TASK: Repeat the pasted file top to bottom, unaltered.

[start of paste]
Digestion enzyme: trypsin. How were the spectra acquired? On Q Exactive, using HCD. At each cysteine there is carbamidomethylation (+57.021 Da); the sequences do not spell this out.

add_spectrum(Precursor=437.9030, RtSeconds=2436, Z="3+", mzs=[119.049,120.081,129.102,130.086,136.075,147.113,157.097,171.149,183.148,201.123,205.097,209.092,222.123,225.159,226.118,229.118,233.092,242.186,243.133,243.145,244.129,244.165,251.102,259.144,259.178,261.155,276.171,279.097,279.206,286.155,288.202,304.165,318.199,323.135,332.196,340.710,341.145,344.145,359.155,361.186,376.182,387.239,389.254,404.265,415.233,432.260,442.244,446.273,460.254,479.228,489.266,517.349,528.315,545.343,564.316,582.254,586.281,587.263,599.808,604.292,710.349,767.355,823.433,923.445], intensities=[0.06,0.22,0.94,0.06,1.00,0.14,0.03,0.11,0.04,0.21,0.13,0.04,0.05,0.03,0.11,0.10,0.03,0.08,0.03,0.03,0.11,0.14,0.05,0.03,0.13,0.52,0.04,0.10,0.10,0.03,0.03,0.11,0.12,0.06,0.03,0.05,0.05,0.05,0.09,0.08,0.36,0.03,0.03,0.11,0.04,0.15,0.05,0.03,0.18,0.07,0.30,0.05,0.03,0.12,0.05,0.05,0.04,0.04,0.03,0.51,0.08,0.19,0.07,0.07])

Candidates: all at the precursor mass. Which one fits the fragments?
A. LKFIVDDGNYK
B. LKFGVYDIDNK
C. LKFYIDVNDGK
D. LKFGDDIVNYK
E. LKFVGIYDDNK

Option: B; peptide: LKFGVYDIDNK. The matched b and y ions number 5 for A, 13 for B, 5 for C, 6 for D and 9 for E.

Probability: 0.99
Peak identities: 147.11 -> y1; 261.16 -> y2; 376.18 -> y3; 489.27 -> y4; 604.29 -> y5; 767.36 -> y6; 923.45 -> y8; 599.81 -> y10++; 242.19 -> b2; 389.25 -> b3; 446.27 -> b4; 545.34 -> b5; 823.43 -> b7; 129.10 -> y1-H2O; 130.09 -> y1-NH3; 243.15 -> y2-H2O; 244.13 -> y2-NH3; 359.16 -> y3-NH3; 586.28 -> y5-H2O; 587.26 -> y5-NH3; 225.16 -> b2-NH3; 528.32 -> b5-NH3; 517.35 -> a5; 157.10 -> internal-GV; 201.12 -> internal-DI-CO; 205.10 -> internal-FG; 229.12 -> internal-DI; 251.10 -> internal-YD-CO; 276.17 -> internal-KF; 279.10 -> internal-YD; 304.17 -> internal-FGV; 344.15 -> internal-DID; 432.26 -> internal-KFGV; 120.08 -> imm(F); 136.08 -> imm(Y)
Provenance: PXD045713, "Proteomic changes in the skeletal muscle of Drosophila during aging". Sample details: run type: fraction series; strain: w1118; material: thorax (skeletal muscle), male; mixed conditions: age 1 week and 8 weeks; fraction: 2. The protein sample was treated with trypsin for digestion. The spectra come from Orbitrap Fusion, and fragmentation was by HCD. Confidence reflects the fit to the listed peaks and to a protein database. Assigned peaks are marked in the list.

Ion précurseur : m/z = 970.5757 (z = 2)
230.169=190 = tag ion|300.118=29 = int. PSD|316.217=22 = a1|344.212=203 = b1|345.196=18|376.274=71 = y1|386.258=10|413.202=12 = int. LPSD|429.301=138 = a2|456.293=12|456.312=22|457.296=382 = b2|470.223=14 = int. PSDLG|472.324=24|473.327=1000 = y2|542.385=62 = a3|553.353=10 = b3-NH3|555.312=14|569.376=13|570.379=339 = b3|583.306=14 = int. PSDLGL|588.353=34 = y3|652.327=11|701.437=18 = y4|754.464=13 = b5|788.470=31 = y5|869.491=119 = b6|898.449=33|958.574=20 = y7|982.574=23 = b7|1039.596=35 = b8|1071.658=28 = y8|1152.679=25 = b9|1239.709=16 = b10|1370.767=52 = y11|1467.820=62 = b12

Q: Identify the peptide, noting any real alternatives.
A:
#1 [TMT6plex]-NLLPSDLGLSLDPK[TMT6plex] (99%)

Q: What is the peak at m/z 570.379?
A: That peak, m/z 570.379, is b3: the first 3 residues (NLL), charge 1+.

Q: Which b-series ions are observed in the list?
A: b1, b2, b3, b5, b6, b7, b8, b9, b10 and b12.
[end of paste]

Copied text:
Digestion enzyme: trypsin. How were the spectra acquired? On Q Exactive, using HCD. At each cysteine there is carbamidomethylation (+57.021 Da); the sequences do not spell this out.

add_spectrum(Precursor=437.9030, RtSeconds=2436, Z="3+", mzs=[119.049,120.081,129.102,130.086,136.075,147.113,157.097,171.149,183.148,201.123,205.097,209.092,222.123,225.159,226.118,229.118,233.092,242.186,243.133,243.145,244.129,244.165,251.102,259.144,259.178,261.155,276.171,279.097,279.206,286.155,288.202,304.165,318.199,323.135,332.196,340.710,341.145,344.145,359.155,361.186,376.182,387.239,389.254,404.265,415.233,432.260,442.244,446.273,460.254,479.228,489.266,517.349,528.315,545.343,564.316,582.254,586.281,587.263,599.808,604.292,710.349,767.355,823.433,923.445], intensities=[0.06,0.22,0.94,0.06,1.00,0.14,0.03,0.11,0.04,0.21,0.13,0.04,0.05,0.03,0.11,0.10,0.03,0.08,0.03,0.03,0.11,0.14,0.05,0.03,0.13,0.52,0.04,0.10,0.10,0.03,0.03,0.11,0.12,0.06,0.03,0.05,0.05,0.05,0.09,0.08,0.36,0.03,0.03,0.11,0.04,0.15,0.05,0.03,0.18,0.07,0.30,0.05,0.03,0.12,0.05,0.05,0.04,0.04,0.03,0.51,0.08,0.19,0.07,0.07])

Candidates: all at the precursor mass. Which one fits the fragments?
A. LKFIVDDGNYK
B. LKFGVYDIDNK
C. LKFYIDVNDGK
D. LKFGDDIVNYK
E. LKFVGIYDDNK

Option: B; peptide: LKFGVYDIDNK. The matched b and y ions number 5 for A, 13 for B, 5 for C, 6 for D and 9 for E.

Probability: 0.99
Peak identities: 147.11 -> y1; 261.16 -> y2; 376.18 -> y3; 489.27 -> y4; 604.29 -> y5; 767.36 -> y6; 923.45 -> y8; 599.81 -> y10++; 242.19 -> b2; 389.25 -> b3; 446.27 -> b4; 545.34 -> b5; 823.43 -> b7; 129.10 -> y1-H2O; 130.09 -> y1-NH3; 243.15 -> y2-H2O; 244.13 -> y2-NH3; 359.16 -> y3-NH3; 586.28 -> y5-H2O; 587.26 -> y5-NH3; 225.16 -> b2-NH3; 528.32 -> b5-NH3; 517.35 -> a5; 157.10 -> internal-GV; 201.12 -> internal-DI-CO; 205.10 -> internal-FG; 229.12 -> internal-DI; 251.10 -> internal-YD-CO; 276.17 -> internal-KF; 279.10 -> internal-YD; 304.17 -> internal-FGV; 344.15 -> internal-DID; 432.26 -> internal-KFGV; 120.08 -> imm(F); 136.08 -> imm(Y)
Provenance: PXD045713, "Proteomic changes in the skeletal muscle of Drosophila during aging". Sample details: run type: fraction series; strain: w1118; material: thorax (skeletal muscle), male; mixed conditions: age 1 week and 8 weeks; fraction: 2. The protein sample was treated with trypsin for digestion. The spectra come from Orbitrap Fusion, and fragmentation was by HCD. Confidence reflects the fit to the listed peaks and to a protein database. Assigned peaks are marked in the list.

Ion précurseur : m/z = 970.5757 (z = 2)
230.169=190 = tag ion|300.118=29 = int. PSD|316.217=22 = a1|344.212=203 = b1|345.196=18|376.274=71 = y1|386.258=10|413.202=12 = int. LPSD|429.301=138 = a2|456.293=12|456.312=22|457.296=382 = b2|470.223=14 = int. PSDLG|472.324=24|473.327=1000 = y2|542.385=62 = a3|553.353=10 = b3-NH3|555.312=14|569.376=13|570.379=339 = b3|583.306=14 = int. PSDLGL|588.353=34 = y3|652.327=11|701.437=18 = y4|754.464=13 = b5|788.470=31 = y5|869.491=119 = b6|898.449=33|958.574=20 = y7|982.574=23 = b7|1039.596=35 = b8|1071.658=28 = y8|1152.679=25 = b9|1239.709=16 = b10|1370.767=52 = y11|1467.820=62 = b12

Q: Identify the peptide, noting any real alternatives.
A:
#1 [TMT6plex]-NLLPSDLGLSLDPK[TMT6plex] (99%)

Q: What is the peak at m/z 570.379?
A: That peak, m/z 570.379, is b3: the first 3 residues (NLL), charge 1+.

Q: Which b-series ions are observed in the list?
A: b1, b2, b3, b5, b6, b7, b8, b9, b10 and b12.